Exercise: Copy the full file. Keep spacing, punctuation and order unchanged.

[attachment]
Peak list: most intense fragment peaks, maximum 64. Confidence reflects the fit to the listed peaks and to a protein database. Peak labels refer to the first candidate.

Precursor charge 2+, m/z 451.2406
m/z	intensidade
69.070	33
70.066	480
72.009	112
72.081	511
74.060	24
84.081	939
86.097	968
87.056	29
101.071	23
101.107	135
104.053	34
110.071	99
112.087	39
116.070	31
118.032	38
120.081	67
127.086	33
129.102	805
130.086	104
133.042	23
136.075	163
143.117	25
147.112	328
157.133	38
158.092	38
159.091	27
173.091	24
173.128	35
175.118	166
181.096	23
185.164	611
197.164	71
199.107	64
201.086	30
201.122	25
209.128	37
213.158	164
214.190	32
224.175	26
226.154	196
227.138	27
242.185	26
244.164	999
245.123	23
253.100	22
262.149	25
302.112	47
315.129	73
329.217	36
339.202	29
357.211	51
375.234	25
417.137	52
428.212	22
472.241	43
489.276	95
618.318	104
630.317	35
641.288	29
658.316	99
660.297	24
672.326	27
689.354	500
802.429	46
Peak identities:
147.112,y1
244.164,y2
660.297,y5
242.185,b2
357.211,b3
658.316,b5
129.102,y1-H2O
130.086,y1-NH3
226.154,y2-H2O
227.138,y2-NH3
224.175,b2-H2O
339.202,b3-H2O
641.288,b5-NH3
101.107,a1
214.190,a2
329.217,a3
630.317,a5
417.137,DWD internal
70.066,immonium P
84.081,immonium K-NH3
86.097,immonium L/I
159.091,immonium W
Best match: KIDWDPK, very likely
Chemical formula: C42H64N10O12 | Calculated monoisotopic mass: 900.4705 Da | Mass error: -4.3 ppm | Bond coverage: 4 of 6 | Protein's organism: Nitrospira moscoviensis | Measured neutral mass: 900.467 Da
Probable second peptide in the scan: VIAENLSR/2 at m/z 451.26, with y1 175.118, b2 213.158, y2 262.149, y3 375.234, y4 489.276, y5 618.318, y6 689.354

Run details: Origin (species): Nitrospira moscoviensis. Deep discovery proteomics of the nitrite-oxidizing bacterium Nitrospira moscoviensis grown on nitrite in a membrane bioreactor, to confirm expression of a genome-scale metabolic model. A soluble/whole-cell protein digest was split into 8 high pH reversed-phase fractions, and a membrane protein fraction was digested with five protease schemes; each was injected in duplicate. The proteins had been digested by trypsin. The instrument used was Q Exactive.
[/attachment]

Peak list: most intense fragment peaks, maximum 64. Confidence reflects the fit to the listed peaks and to a protein database. Peak labels refer to the first candidate.

Precursor charge 2+, m/z 451.2406
m/z	intensidade
69.070	33
70.066	480
72.009	112
72.081	511
74.060	24
84.081	939
86.097	968
87.056	29
101.071	23
101.107	135
104.053	34
110.071	99
112.087	39
116.070	31
118.032	38
120.081	67
127.086	33
129.102	805
130.086	104
133.042	23
136.075	163
143.117	25
147.112	328
157.133	38
158.092	38
159.091	27
173.091	24
173.128	35
175.118	166
181.096	23
185.164	611
197.164	71
199.107	64
201.086	30
201.122	25
209.128	37
213.158	164
214.190	32
224.175	26
226.154	196
227.138	27
242.185	26
244.164	999
245.123	23
253.100	22
262.149	25
302.112	47
315.129	73
329.217	36
339.202	29
357.211	51
375.234	25
417.137	52
428.212	22
472.241	43
489.276	95
618.318	104
630.317	35
641.288	29
658.316	99
660.297	24
672.326	27
689.354	500
802.429	46
Peak identities:
147.112,y1
244.164,y2
660.297,y5
242.185,b2
357.211,b3
658.316,b5
129.102,y1-H2O
130.086,y1-NH3
226.154,y2-H2O
227.138,y2-NH3
224.175,b2-H2O
339.202,b3-H2O
641.288,b5-NH3
101.107,a1
214.190,a2
329.217,a3
630.317,a5
417.137,DWD internal
70.066,immonium P
84.081,immonium K-NH3
86.097,immonium L/I
159.091,immonium W
Best match: KIDWDPK, very likely
Chemical formula: C42H64N10O12 | Calculated monoisotopic mass: 900.4705 Da | Mass error: -4.3 ppm | Bond coverage: 4 of 6 | Protein's organism: Nitrospira moscoviensis | Measured neutral mass: 900.467 Da
Probable second peptide in the scan: VIAENLSR/2 at m/z 451.26, with y1 175.118, b2 213.158, y2 262.149, y3 375.234, y4 489.276, y5 618.318, y6 689.354

Run details: Origin (species): Nitrospira moscoviensis. Deep discovery proteomics of the nitrite-oxidizing bacterium Nitrospira moscoviensis grown on nitrite in a membrane bioreactor, to confirm expression of a genome-scale metabolic model. A soluble/whole-cell protein digest was split into 8 high pH reversed-phase fractions, and a membrane protein fraction was digested with five protease schemes; each was injected in duplicate. The proteins had been digested by trypsin. The instrument used was Q Exactive.